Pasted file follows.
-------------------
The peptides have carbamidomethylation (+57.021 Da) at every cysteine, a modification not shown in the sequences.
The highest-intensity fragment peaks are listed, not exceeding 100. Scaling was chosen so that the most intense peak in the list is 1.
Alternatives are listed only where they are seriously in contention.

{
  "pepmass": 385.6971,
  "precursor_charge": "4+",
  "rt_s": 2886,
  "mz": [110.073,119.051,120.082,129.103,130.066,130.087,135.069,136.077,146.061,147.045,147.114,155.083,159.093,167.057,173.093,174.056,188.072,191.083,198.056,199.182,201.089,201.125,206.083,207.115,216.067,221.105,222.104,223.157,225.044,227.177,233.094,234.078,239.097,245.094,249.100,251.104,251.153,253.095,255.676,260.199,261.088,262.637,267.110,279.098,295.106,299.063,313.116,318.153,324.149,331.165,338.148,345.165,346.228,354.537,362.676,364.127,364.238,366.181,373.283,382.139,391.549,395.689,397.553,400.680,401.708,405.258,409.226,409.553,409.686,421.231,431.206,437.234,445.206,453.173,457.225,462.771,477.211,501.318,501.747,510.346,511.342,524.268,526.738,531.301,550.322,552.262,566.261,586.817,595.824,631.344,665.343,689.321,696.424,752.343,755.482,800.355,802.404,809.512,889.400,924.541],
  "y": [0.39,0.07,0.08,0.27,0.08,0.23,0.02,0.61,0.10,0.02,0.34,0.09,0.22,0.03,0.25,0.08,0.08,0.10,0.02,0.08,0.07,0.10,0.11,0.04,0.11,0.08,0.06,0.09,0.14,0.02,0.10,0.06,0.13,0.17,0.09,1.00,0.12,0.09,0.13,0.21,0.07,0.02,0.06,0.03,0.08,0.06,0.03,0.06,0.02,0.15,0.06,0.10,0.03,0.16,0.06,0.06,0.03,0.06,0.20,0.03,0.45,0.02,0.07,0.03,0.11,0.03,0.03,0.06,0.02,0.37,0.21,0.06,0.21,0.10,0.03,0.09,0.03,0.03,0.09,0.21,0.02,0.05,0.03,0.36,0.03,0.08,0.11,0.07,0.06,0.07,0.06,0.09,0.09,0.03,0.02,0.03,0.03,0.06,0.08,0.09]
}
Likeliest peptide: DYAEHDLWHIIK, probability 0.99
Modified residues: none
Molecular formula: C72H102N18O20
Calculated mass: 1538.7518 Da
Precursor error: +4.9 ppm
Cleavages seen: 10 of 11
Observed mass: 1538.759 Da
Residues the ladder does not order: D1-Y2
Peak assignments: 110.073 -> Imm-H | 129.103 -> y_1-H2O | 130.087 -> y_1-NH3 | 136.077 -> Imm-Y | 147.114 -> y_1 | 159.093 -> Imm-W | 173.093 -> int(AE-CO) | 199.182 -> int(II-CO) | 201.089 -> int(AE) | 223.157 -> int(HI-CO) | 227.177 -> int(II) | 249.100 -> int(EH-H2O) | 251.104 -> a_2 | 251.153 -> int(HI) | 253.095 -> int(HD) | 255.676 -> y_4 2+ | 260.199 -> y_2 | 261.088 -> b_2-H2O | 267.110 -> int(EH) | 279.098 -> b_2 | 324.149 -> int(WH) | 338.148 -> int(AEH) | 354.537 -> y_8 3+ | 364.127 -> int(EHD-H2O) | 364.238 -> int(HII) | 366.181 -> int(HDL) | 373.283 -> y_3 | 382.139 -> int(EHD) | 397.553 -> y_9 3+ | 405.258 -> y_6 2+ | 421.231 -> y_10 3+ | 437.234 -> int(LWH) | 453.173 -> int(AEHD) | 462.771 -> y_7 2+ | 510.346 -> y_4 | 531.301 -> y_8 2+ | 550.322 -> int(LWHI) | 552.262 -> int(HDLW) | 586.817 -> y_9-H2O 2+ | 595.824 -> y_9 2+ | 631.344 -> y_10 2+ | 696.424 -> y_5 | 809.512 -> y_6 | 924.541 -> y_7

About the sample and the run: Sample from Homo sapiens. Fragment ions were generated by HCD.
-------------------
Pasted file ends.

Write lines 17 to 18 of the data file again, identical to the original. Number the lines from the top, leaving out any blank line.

Observed mass: 1538.759 Da
Residues the ladder does not order: D1-Y2